Bob Peschel

2021 Inductee
Bob Peschel grew up far from the Badger State, but his love for hockey began in his native New Jersey, where he learned to play on the frozen pond, and where he learned how to become the grinder, a title that he would carry on into his future life.

Judy Ferwerda

2021 Inductee
There can be no discussion about girls hockey and the growth of girls hockey without the subject of Madison native Judy Ferwerda being brought into that discussion.

Cal Roadhouse

2021 Inductee
Cal Roadhouse was born in Lethbridge, Alberta, Canada and grew up playing hockey in Calgary.  As a player, he was a member of the Wichita Wind of the Central Hockey League, and then played in the International Hockey League for the Milwaukee Admirals.

Tom Doyle

2021 Inductee
Dr. Tom Doyle was born in Mineral Point, Wis., and raised in the throes of the Depression. Organized hockey and money to pay for it didn’t exist at that time, but Doyle learned to skate and play hockey on the Point Brewery Pond.
  • Gary Suter - 2013
Gary Suter was born and raised in Madison, where he played for the Madison Lakers through Peewees, and for the Madison Capitols as a Bantam.  He played three years for Culver Military Academy in Culver, Ind., leading them to three High School Hockey Championships, and was chosen MVP in 1982.  After one year of Junior A hockey in Dubuque, Suter played two years at the University of Wisconsin, prior to being drafted by the Calgary Flames.  As a Badger, in the 1984-85 season, Suter won the Carlson Award as MVP, the Kelsey Award as most competitive player and the Coyne Award for most consistent player.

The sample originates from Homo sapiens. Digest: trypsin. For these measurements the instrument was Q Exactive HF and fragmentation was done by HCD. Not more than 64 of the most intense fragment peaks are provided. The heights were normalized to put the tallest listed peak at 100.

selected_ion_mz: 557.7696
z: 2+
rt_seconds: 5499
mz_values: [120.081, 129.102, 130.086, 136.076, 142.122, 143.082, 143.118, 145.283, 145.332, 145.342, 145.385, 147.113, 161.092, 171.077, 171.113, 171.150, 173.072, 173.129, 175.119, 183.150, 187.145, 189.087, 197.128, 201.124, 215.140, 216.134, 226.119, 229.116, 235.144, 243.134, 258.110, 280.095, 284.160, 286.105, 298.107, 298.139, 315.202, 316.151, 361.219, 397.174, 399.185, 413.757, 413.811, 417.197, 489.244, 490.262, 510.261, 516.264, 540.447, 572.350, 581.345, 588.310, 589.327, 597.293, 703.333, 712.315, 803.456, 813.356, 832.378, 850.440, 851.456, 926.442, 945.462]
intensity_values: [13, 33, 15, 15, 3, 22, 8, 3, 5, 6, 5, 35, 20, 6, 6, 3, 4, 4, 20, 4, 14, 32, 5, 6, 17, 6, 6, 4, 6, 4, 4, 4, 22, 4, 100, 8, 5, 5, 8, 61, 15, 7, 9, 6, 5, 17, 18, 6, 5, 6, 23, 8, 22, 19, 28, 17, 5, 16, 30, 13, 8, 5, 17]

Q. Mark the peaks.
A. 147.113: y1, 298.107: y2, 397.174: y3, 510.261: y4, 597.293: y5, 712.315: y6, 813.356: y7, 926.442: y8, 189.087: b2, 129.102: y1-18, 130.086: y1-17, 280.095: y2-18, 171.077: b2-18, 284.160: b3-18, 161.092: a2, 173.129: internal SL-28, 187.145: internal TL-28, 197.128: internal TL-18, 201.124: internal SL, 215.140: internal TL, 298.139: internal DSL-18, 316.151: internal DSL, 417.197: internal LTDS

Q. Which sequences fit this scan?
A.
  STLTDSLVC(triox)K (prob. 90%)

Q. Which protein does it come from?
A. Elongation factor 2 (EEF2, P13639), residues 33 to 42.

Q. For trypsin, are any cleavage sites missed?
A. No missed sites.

Suter began his NHL career in 1986 with the Calgary Flames where he set numerous team and NHL records.  As a rookie, he finished second among all NHL rookies with 68 points and won the Calder Trophy for NHL Rookie of the Year.  He was also named to the NHL All-Rookie Team, and the Sporting News All-Star First Team.
 
            In 1987-88, Suter led all NHL defensemen with 91 points and set the Calgary single-season record for points by a defenseman and assists by a defenseman.  As well as leading the team in many scoring categories while with Calgary, he played in four NHL All-Star Games, and was a member of the team that won the Stanley Cup in 1988-89.
 
            In four years with the Chicago Blackhawks, Suter once again led the team in many scoring categories, and was tied for the lead among all NHL defensemen with 20 goals and tied for the lead in power-play goals with 12, and shorthanded goals with two.  He led all NHL defensemen with four game-winning goals and he led the team with 242 shots on goal.  He played in 259 consecutive games and played in the 1996 NHL All-Star Game.
 
            In 1968, Suter was traded to San Jose where he played for four years.  He led San Jose with 102 blocked shots in the 1999-2000 season and, in that season, was San Jose’s nominee for the Masterton Trophy.  The following year, he led all San Jose defensemen with 10 goals, and, in 2001-2002, he won the San Jose Ironman Award.  Suter retired from the NHL in 2002.
 
            While still playing in the NHL, and continuing to this time, Suter began running hockey camps for youth players in Minocqua and Madison.  He has worked with youngsters from Mite-age through high school.  Prior to the Salt Lake City Winter Olympics, Suter carried the Olympic torch in its journey to the Games.  Over the years, he has participated in numerous celebrity golfing and fishing events and was involved in many charities during his NHL career.
 
            Suter and his wife Kathy have two sons, Jacob and Jared, and reside in Lac du Flambeau, where he is an avid hunter and fisherman.  They spend much of the year in Madison where he coaches youth hockey.